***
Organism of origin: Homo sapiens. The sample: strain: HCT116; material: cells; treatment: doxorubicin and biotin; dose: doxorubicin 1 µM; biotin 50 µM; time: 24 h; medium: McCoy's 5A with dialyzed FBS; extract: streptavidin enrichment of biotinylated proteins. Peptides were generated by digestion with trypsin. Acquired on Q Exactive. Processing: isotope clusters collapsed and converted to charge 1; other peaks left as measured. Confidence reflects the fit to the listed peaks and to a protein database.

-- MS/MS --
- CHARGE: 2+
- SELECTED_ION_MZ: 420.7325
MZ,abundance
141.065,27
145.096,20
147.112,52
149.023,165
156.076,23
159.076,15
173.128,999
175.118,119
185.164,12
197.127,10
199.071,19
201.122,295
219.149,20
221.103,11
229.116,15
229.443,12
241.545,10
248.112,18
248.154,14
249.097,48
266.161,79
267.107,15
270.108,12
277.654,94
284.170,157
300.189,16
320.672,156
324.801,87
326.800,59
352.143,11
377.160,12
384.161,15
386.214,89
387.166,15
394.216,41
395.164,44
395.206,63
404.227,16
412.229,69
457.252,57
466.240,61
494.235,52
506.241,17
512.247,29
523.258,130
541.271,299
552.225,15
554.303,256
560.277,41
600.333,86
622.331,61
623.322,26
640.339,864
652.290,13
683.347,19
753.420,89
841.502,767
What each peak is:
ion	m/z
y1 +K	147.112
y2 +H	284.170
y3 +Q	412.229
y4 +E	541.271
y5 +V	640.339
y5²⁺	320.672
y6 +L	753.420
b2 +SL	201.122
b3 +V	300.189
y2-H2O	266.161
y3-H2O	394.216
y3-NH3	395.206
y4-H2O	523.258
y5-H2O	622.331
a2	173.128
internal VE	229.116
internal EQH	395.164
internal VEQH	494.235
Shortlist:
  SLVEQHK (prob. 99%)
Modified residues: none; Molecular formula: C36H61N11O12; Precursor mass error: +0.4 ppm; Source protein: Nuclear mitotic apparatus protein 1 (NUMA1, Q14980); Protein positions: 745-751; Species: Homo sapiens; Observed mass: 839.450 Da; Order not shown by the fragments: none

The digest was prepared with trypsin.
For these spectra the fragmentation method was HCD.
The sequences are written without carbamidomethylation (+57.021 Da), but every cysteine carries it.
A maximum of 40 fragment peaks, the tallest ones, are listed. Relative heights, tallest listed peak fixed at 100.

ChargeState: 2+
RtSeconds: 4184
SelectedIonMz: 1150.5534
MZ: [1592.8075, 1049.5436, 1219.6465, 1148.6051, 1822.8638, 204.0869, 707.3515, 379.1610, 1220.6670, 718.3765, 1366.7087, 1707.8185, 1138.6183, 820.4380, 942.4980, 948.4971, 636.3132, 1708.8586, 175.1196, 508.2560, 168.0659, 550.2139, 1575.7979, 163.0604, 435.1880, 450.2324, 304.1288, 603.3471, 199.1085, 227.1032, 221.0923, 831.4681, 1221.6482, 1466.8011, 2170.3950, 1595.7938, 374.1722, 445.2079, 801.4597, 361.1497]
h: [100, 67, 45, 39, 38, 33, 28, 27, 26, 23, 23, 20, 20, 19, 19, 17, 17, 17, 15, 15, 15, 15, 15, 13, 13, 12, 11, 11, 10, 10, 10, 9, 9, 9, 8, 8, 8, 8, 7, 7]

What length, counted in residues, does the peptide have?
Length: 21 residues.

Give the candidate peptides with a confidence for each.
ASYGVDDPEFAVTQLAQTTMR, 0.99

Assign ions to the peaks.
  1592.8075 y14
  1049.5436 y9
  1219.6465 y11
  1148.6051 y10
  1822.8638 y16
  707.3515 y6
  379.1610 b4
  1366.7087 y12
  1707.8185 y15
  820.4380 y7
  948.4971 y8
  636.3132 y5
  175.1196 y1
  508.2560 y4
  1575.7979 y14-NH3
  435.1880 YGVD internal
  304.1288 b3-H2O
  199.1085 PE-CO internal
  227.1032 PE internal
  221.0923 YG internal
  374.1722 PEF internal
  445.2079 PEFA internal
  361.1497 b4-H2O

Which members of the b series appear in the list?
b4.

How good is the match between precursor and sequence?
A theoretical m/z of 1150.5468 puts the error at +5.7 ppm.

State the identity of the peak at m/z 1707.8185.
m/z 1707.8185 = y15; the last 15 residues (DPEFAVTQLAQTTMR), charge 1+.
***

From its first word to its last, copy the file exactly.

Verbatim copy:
Organism of origin: Homo sapiens. The sample: strain: HCT116; material: cells; treatment: doxorubicin and biotin; dose: doxorubicin 1 µM; biotin 50 µM; time: 24 h; medium: McCoy's 5A with dialyzed FBS; extract: streptavidin enrichment of biotinylated proteins. Peptides were generated by digestion with trypsin. Acquired on Q Exactive. Processing: isotope clusters collapsed and converted to charge 1; other peaks left as measured. Confidence reflects the fit to the listed peaks and to a protein database.

-- MS/MS --
- CHARGE: 2+
- SELECTED_ION_MZ: 420.7325
MZ,abundance
141.065,27
145.096,20
147.112,52
149.023,165
156.076,23
159.076,15
173.128,999
175.118,119
185.164,12
197.127,10
199.071,19
201.122,295
219.149,20
221.103,11
229.116,15
229.443,12
241.545,10
248.112,18
248.154,14
249.097,48
266.161,79
267.107,15
270.108,12
277.654,94
284.170,157
300.189,16
320.672,156
324.801,87
326.800,59
352.143,11
377.160,12
384.161,15
386.214,89
387.166,15
394.216,41
395.164,44
395.206,63
404.227,16
412.229,69
457.252,57
466.240,61
494.235,52
506.241,17
512.247,29
523.258,130
541.271,299
552.225,15
554.303,256
560.277,41
600.333,86
622.331,61
623.322,26
640.339,864
652.290,13
683.347,19
753.420,89
841.502,767
What each peak is:
ion	m/z
y1 +K	147.112
y2 +H	284.170
y3 +Q	412.229
y4 +E	541.271
y5 +V	640.339
y5²⁺	320.672
y6 +L	753.420
b2 +SL	201.122
b3 +V	300.189
y2-H2O	266.161
y3-H2O	394.216
y3-NH3	395.206
y4-H2O	523.258
y5-H2O	622.331
a2	173.128
internal VE	229.116
internal EQH	395.164
internal VEQH	494.235
Shortlist:
  SLVEQHK (prob. 99%)
Modified residues: none; Molecular formula: C36H61N11O12; Precursor mass error: +0.4 ppm; Source protein: Nuclear mitotic apparatus protein 1 (NUMA1, Q14980); Protein positions: 745-751; Species: Homo sapiens; Observed mass: 839.450 Da; Order not shown by the fragments: none

The digest was prepared with trypsin.
For these spectra the fragmentation method was HCD.
The sequences are written without carbamidomethylation (+57.021 Da), but every cysteine carries it.
A maximum of 40 fragment peaks, the tallest ones, are listed. Relative heights, tallest listed peak fixed at 100.

ChargeState: 2+
RtSeconds: 4184
SelectedIonMz: 1150.5534
MZ: [1592.8075, 1049.5436, 1219.6465, 1148.6051, 1822.8638, 204.0869, 707.3515, 379.1610, 1220.6670, 718.3765, 1366.7087, 1707.8185, 1138.6183, 820.4380, 942.4980, 948.4971, 636.3132, 1708.8586, 175.1196, 508.2560, 168.0659, 550.2139, 1575.7979, 163.0604, 435.1880, 450.2324, 304.1288, 603.3471, 199.1085, 227.1032, 221.0923, 831.4681, 1221.6482, 1466.8011, 2170.3950, 1595.7938, 374.1722, 445.2079, 801.4597, 361.1497]
h: [100, 67, 45, 39, 38, 33, 28, 27, 26, 23, 23, 20, 20, 19, 19, 17, 17, 17, 15, 15, 15, 15, 15, 13, 13, 12, 11, 11, 10, 10, 10, 9, 9, 9, 8, 8, 8, 8, 7, 7]

What length, counted in residues, does the peptide have?
Length: 21 residues.

Give the candidate peptides with a confidence for each.
ASYGVDDPEFAVTQLAQTTMR, 0.99

Assign ions to the peaks.
  1592.8075 y14
  1049.5436 y9
  1219.6465 y11
  1148.6051 y10
  1822.8638 y16
  707.3515 y6
  379.1610 b4
  1366.7087 y12
  1707.8185 y15
  820.4380 y7
  948.4971 y8
  636.3132 y5
  175.1196 y1
  508.2560 y4
  1575.7979 y14-NH3
  435.1880 YGVD internal
  304.1288 b3-H2O
  199.1085 PE-CO internal
  227.1032 PE internal
  221.0923 YG internal
  374.1722 PEF internal
  445.2079 PEFA internal
  361.1497 b4-H2O

Which members of the b series appear in the list?
b4.

How good is the match between precursor and sequence?
A theoretical m/z of 1150.5468 puts the error at +5.7 ppm.

State the identity of the peak at m/z 1707.8185.
m/z 1707.8185 = y15; the last 15 residues (DPEFAVTQLAQTTMR), charge 1+.